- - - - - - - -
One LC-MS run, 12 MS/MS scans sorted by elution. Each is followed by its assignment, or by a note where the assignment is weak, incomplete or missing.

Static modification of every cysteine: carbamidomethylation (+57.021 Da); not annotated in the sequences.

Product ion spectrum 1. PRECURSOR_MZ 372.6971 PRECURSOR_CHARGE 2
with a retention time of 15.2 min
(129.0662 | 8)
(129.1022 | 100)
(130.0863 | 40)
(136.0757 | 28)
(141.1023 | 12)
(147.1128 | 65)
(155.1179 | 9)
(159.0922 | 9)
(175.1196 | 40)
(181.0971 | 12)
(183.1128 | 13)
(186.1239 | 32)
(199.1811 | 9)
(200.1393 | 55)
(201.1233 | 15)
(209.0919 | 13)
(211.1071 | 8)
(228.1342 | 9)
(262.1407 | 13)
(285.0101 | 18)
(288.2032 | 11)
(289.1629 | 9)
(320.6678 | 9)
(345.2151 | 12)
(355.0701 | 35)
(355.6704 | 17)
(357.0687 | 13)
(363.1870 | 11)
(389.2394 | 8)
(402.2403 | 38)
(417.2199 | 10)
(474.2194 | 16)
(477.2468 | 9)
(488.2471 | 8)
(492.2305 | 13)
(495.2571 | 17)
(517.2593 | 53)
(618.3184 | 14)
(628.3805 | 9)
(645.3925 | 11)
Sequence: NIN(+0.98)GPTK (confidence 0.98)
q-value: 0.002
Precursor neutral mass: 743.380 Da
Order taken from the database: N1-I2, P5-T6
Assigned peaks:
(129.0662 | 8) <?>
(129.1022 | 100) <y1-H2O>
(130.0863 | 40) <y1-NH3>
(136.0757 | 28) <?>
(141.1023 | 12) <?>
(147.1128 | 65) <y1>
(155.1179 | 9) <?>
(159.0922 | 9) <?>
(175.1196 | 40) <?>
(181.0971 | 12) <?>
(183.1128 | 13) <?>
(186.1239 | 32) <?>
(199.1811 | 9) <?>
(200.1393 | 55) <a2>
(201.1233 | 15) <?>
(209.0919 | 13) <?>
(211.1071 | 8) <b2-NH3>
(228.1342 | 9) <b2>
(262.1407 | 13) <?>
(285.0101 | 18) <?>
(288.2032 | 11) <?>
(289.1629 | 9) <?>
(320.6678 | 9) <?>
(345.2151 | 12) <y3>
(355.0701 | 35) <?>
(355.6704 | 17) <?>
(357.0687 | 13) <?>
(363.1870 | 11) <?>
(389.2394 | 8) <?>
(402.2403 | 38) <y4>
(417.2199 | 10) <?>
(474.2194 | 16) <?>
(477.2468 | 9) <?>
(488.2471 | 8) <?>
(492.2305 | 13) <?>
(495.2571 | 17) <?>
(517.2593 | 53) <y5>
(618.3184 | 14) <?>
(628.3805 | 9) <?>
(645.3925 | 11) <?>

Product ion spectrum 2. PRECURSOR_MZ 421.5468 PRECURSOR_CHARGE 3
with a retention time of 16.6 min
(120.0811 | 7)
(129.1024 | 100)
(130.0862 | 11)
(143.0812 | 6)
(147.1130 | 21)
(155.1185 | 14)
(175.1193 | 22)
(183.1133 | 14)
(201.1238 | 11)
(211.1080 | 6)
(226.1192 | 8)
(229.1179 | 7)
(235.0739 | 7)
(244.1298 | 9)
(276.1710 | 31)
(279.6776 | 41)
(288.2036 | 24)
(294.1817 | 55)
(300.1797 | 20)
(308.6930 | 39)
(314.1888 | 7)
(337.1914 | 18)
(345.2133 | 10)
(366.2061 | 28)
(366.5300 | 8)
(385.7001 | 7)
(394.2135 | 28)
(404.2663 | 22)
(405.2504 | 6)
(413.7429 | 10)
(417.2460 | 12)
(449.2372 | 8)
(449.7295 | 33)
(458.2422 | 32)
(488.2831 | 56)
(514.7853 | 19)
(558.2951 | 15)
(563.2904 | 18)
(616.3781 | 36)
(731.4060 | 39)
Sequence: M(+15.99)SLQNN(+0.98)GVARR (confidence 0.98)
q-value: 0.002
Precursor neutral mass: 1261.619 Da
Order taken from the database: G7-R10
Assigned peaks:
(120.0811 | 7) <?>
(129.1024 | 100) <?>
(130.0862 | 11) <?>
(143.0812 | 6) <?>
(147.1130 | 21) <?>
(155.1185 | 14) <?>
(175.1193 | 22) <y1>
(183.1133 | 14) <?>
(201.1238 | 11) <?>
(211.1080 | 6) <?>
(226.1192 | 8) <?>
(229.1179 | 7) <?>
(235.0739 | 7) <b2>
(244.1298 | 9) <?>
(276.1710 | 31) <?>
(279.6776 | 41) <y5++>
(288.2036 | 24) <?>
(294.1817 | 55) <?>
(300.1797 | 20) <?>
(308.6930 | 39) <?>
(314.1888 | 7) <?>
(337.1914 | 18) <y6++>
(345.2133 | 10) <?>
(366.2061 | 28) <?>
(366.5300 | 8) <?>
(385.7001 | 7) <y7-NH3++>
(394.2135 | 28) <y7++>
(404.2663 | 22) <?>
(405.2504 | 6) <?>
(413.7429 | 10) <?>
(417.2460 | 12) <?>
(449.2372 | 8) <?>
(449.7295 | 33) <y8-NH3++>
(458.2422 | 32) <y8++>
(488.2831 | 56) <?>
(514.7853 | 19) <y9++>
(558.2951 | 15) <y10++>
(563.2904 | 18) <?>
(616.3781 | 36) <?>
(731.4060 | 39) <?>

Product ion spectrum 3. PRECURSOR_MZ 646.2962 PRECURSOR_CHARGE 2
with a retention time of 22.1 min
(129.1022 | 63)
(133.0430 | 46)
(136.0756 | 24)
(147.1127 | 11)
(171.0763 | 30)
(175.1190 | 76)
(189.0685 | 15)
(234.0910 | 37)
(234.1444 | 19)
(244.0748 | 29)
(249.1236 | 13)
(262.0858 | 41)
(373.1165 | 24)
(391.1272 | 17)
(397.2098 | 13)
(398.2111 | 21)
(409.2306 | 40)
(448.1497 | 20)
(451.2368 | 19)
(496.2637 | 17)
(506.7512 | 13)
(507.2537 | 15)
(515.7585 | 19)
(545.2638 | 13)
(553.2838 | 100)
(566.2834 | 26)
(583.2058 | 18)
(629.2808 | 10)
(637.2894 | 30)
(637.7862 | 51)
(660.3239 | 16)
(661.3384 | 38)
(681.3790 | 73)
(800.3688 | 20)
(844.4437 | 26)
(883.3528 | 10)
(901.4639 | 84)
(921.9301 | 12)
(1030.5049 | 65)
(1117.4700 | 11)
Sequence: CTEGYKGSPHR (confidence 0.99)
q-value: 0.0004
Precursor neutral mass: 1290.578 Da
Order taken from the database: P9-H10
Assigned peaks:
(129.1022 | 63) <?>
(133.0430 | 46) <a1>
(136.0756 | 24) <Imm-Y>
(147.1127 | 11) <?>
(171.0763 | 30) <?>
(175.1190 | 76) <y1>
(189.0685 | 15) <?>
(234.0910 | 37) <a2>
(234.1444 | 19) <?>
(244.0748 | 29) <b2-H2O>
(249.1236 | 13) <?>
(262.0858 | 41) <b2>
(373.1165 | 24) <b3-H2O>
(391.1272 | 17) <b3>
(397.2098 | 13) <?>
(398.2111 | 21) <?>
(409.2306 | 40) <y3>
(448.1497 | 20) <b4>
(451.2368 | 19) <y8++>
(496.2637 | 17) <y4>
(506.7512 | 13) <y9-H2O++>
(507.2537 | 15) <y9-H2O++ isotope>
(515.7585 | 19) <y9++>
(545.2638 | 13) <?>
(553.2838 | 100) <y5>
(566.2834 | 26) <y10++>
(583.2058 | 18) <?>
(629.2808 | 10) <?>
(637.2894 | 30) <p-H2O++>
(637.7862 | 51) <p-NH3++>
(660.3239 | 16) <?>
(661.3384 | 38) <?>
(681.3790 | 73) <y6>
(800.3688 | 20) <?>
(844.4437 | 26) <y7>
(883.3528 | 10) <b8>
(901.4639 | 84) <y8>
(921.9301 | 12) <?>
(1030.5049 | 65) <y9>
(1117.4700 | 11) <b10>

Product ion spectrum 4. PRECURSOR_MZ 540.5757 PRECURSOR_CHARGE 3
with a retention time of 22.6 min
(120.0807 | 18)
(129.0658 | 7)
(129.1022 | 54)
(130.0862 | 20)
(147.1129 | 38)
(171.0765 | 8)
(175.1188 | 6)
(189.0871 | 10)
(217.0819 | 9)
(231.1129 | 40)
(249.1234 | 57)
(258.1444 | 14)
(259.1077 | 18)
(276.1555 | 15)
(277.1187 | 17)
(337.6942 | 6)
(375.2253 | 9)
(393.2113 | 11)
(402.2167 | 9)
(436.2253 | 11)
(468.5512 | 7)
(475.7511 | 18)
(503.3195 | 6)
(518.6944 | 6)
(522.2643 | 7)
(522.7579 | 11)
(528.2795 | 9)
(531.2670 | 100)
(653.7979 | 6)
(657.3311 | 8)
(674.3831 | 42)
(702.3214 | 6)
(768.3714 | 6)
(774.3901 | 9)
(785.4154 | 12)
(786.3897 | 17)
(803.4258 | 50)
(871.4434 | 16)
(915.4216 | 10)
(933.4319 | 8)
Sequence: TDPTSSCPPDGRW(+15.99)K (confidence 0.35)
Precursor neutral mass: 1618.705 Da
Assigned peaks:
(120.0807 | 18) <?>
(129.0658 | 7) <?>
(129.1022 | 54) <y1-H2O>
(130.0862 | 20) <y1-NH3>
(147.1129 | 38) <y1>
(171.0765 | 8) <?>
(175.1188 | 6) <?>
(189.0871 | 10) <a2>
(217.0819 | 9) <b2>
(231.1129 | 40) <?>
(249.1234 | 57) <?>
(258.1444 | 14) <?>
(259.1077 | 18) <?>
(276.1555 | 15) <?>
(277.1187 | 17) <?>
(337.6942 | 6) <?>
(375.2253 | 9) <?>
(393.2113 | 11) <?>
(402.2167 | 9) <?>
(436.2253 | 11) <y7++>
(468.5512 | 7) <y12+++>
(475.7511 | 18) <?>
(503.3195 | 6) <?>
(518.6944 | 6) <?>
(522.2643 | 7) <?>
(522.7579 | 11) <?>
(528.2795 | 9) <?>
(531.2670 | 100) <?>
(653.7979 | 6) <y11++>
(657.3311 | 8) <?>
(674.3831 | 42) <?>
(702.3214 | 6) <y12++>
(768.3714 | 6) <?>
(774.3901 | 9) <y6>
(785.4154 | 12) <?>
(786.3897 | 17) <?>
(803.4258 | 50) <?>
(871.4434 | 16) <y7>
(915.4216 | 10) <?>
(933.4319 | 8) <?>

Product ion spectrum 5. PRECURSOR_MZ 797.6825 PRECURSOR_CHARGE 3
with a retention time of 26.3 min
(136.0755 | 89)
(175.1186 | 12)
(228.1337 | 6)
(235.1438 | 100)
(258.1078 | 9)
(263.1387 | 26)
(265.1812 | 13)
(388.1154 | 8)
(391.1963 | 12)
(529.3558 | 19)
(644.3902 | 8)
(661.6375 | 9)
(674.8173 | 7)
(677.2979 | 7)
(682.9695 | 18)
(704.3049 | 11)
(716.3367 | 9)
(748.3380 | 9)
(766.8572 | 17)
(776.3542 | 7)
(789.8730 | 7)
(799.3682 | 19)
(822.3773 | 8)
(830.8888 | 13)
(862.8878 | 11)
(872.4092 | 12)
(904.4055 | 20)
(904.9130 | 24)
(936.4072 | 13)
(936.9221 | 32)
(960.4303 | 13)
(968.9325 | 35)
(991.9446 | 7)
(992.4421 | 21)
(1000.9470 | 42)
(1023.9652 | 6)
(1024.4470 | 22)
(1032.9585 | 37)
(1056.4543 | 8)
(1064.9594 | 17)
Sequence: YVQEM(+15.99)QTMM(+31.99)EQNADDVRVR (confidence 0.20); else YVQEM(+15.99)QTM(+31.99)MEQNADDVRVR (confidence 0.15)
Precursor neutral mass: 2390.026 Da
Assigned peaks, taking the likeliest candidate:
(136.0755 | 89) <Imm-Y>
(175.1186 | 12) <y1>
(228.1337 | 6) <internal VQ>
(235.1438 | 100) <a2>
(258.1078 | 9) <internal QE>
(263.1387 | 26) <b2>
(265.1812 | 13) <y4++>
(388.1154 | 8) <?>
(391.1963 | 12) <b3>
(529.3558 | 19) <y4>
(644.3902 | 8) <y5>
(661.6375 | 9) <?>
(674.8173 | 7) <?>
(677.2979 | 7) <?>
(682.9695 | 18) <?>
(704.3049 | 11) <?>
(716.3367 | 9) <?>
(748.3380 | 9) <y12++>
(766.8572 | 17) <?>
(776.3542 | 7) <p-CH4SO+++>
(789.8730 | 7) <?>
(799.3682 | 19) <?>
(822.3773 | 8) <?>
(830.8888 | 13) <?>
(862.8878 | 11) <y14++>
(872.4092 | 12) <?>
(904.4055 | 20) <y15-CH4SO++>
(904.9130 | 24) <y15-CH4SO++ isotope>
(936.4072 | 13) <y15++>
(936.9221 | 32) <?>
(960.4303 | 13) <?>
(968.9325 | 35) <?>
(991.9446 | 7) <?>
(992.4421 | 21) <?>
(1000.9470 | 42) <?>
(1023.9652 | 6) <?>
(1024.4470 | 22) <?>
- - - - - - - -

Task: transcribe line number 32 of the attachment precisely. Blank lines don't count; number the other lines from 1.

(363.1870 | 11)